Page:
The theory assumes that for any individual organism, the supply of energy is finite, and that allocating more energy to one function precludes its allocation to other functions (22). Traditionally, life history theorists focused on three competing functions, namely maintenance (M), growth (G), and reproduction (R) (22). Maintenance refers to keeping the body in good condition through diverse homeostatic process, thereby promoting longevity and maximising the future opportunities for reproduction. Growth refers to the process of development and maturation, and typically occurs prior to reproduction in most mammals. Reproduction refers to all processes involved in finding a mate, producing offspring and investing in them, and essentially allocates energy to the next generation. From an inclusive fitness perspective, investment in “reproduction” may incorporate patterns of social behaviour that benefit kin who share genes (25).
The principle of competition between these functions results in energy-allocation trade-offs between them at any given stage of life. Natural selection then favours the emergence of life history traits, and broader developmental or life-course strategies, that are shaped by such trade-offs. Each organism's life history can be summarized as a cumulative series of energy-allocation decisions, represented by a suite of developmental and reproductive traits. These include how fast and large to grow, how to address risks and defend against threats, and how to schedule reproductive effort (14).
In practice, however, we have argued that it is more appropriate that four life history functions be differentiated (21). Whilst “defence” (D) against pathogens and predators was initially considered to come under the general umbrella of maintenance (22), it is increasingly recognised that defence is subject to overt trade-offs against each of maintenance, growth, and reproduction (10). Both immune function and activating the “fight-or-flight” response to avoid predation reduce the availability of resources for other life history functions. In Box 1 and Figure 1, we review the implications for life history theory of treating defence as a separate life history function, increasing the number of binary trade-offs that can be tested in empirical work.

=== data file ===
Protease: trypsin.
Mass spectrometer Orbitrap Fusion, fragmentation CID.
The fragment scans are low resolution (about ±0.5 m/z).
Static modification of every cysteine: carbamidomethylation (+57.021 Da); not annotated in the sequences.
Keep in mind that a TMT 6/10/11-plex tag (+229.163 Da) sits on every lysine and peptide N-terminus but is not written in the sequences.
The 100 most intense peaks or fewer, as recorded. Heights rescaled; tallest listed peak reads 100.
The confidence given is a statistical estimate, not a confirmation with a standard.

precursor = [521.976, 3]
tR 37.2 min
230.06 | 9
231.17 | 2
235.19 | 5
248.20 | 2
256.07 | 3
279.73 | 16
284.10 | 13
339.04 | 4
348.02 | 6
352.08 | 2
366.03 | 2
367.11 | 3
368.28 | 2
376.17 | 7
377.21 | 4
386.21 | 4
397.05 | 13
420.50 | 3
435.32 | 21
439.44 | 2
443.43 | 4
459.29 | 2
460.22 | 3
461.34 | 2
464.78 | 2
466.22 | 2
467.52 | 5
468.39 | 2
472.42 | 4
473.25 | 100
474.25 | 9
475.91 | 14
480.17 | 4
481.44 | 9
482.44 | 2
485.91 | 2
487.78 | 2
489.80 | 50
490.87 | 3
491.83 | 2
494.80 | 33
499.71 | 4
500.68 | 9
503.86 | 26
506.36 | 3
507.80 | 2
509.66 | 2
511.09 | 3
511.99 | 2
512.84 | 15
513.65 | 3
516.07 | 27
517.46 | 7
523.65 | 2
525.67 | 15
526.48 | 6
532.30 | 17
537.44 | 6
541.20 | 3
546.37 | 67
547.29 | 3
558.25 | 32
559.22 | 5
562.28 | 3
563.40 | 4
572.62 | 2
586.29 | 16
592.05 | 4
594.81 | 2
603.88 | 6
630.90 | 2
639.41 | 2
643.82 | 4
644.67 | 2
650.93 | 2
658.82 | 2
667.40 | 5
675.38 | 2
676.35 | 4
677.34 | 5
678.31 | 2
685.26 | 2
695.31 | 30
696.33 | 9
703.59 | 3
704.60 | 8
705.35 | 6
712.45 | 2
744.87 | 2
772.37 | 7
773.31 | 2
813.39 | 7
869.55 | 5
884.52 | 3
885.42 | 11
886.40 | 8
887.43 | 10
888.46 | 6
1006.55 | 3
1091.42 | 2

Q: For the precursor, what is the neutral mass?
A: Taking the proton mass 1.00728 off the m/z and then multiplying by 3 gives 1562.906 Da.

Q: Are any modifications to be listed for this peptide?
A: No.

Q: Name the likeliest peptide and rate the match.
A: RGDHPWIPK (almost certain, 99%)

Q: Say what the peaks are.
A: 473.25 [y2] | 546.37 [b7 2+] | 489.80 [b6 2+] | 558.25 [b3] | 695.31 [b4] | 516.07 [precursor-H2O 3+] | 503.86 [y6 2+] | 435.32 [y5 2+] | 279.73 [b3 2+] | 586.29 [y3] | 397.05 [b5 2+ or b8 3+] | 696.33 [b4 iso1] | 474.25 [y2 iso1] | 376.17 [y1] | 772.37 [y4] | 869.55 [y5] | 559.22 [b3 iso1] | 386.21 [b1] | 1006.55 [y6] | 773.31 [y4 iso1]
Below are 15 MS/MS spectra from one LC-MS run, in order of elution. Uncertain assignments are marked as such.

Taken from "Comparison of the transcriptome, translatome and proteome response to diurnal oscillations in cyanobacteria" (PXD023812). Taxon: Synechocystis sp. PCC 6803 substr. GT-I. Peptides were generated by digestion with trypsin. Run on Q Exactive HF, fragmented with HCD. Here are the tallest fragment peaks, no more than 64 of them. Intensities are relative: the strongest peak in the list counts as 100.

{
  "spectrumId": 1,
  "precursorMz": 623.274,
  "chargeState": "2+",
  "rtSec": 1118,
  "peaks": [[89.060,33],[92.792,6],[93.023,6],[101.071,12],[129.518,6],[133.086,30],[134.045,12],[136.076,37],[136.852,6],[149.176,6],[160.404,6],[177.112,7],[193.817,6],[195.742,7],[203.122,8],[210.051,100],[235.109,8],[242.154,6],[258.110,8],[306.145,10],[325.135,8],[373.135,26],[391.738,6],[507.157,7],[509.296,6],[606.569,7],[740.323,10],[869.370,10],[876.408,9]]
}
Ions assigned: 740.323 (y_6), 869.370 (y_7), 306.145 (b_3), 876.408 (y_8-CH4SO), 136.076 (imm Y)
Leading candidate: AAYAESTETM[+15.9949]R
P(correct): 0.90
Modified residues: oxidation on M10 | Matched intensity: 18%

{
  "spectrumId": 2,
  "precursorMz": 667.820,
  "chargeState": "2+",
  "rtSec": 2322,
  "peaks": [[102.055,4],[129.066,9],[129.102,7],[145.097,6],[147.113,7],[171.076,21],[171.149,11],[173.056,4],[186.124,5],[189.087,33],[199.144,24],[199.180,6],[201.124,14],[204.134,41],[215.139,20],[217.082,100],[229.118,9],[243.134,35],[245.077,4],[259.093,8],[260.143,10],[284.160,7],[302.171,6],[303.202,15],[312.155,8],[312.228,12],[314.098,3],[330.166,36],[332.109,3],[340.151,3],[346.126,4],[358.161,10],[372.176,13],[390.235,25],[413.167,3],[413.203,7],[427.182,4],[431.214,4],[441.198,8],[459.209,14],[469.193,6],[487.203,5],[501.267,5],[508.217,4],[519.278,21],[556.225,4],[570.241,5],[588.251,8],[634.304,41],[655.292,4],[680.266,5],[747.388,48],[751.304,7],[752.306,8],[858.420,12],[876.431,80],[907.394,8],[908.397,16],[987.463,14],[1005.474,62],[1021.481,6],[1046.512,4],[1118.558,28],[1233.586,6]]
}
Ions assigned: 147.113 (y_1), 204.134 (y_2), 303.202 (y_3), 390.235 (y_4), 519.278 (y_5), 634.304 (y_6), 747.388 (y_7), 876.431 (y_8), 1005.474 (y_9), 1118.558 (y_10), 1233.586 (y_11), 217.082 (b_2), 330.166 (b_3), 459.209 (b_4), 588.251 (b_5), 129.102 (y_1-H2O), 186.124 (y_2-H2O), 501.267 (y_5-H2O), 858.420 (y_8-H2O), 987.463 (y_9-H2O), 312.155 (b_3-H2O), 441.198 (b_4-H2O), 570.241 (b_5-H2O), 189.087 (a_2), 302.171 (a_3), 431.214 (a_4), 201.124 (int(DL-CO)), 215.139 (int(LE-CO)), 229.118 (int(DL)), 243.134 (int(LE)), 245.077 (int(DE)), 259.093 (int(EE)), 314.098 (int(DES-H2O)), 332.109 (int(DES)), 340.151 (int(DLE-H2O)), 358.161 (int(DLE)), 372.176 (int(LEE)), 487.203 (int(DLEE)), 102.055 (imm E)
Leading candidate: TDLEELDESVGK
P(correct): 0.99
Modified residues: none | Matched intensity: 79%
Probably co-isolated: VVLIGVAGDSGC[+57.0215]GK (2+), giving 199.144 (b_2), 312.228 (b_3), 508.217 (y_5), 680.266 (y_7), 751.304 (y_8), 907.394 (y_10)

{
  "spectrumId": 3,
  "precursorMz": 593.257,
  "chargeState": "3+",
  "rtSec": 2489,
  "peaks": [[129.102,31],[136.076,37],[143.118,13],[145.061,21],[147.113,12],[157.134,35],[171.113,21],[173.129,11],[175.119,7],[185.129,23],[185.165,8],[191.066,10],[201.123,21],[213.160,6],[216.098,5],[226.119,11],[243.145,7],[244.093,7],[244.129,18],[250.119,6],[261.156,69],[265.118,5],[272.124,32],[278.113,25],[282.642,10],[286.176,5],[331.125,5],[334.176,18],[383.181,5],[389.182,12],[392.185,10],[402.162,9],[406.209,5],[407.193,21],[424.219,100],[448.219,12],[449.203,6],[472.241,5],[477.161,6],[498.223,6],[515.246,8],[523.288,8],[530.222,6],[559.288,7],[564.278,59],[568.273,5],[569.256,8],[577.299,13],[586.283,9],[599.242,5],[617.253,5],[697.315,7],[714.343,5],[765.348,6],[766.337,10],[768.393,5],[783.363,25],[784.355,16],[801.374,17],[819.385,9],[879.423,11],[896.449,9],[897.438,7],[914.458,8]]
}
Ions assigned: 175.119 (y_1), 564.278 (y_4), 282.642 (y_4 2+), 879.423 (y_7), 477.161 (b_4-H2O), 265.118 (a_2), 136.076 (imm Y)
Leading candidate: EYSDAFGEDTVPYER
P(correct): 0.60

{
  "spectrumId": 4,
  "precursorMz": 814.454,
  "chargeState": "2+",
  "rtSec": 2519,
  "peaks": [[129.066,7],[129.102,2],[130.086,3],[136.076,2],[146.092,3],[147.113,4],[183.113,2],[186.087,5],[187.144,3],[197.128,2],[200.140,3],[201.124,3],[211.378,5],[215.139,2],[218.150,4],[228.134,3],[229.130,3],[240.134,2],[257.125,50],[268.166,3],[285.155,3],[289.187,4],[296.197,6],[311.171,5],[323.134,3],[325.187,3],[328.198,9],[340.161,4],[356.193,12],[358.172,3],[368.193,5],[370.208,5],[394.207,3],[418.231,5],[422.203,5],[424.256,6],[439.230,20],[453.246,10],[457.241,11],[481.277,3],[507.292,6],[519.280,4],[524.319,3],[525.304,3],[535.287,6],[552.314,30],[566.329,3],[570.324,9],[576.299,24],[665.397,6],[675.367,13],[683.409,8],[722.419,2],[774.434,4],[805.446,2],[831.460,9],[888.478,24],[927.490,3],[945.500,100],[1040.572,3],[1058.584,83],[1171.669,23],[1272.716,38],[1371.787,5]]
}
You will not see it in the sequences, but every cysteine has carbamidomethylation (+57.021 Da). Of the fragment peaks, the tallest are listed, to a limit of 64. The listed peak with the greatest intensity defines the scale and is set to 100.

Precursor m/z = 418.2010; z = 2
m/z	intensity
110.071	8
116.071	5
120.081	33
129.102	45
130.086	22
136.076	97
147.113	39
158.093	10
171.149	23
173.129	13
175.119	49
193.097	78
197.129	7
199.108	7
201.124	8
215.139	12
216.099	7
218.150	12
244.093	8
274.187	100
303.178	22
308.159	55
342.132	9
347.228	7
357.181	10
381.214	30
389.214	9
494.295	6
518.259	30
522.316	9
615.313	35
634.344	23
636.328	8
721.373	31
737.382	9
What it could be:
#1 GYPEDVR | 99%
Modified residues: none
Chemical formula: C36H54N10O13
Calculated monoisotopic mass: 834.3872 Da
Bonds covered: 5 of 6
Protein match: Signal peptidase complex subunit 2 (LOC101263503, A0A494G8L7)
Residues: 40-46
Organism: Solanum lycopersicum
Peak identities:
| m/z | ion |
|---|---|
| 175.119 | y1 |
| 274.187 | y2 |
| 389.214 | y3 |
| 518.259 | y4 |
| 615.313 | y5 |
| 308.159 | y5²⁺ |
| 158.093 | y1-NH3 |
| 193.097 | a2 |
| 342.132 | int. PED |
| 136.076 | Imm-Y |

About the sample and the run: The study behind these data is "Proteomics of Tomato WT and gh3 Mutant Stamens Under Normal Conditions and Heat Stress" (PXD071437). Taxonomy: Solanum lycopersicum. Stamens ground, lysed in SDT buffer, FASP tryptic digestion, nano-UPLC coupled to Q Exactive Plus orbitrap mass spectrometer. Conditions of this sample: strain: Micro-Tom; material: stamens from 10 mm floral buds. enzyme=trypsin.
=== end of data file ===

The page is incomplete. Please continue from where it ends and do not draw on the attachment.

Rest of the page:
Box 1. Incorporating defence as a separate function into life history theory.
Early work on life history theory considered that there were three competing functions (maintenance, growth, and reproduction) giving rise to three potential binary trade-offs (14, 22), as illustrated In Figure 1A. Particular attention was directed to the trade-off between reproduction and survival, whereby producing more offspring was assumed to reduce investment in homeostatic maintenance (e.g., through mechanisms such as oxidative stress), thereby accelerating ageing and shortening parental lifespan (26). For example, experimental studies in animals tested the effect of imposing a greater reproductive burden (e.g., augmenting brood size in birds) on parental lifespan (27), while observational analyses in humans tested for inverse correlations between fertility and lifespan (28, 29).
We propose that defence can be differentiated conceptually from maintenance as involving metabolic responses that respond to the activities of external organisms that threaten survival or fitness through predation or infection/parasitism. On this basis, defence manifests specifically as short-term responses to combat these external threats, and to repair any immediate damage to organs and tissue, with these responses necessarily precluding optimal investment in other life history functions. In contrast, the routine allocation of resources to preserving organs, tissues and immune function in good operating condition, in the absence of specific activities by predators, pathogens, or parasites, can be considered homeostatic maintenance.
Treating defence as a discrete life history function increases the number of binary trade-offs in the model from three to six, as illustrated in Figure 1B. This approach offers a richer conceptual framework for investigating adaptation to ecological conditions or change (note that the number of binary trade-offs can be further expanded by considering those across generations, as illustrated in Figure 4). We suggest that the value of this framework may be further enhanced by paying particular attention to trade-offs that manifest during development, as well as those occurring during adult life. For example, many of the most salient markers of growth (e.g., limb lengths) reach their final value at the start of adult life, meaning that the most important trade-offs involving these outcomes must have occurred during earlier stages of development. It has already been recognised that the effect of mortality risk on life history trade-offs varies according to the age of the organism (30), and we suggest that the same issue is relevant for growth, which for example has relatively high costs in infancy and adolescence but reduced costs during childhood and much lower costs during adult life (31).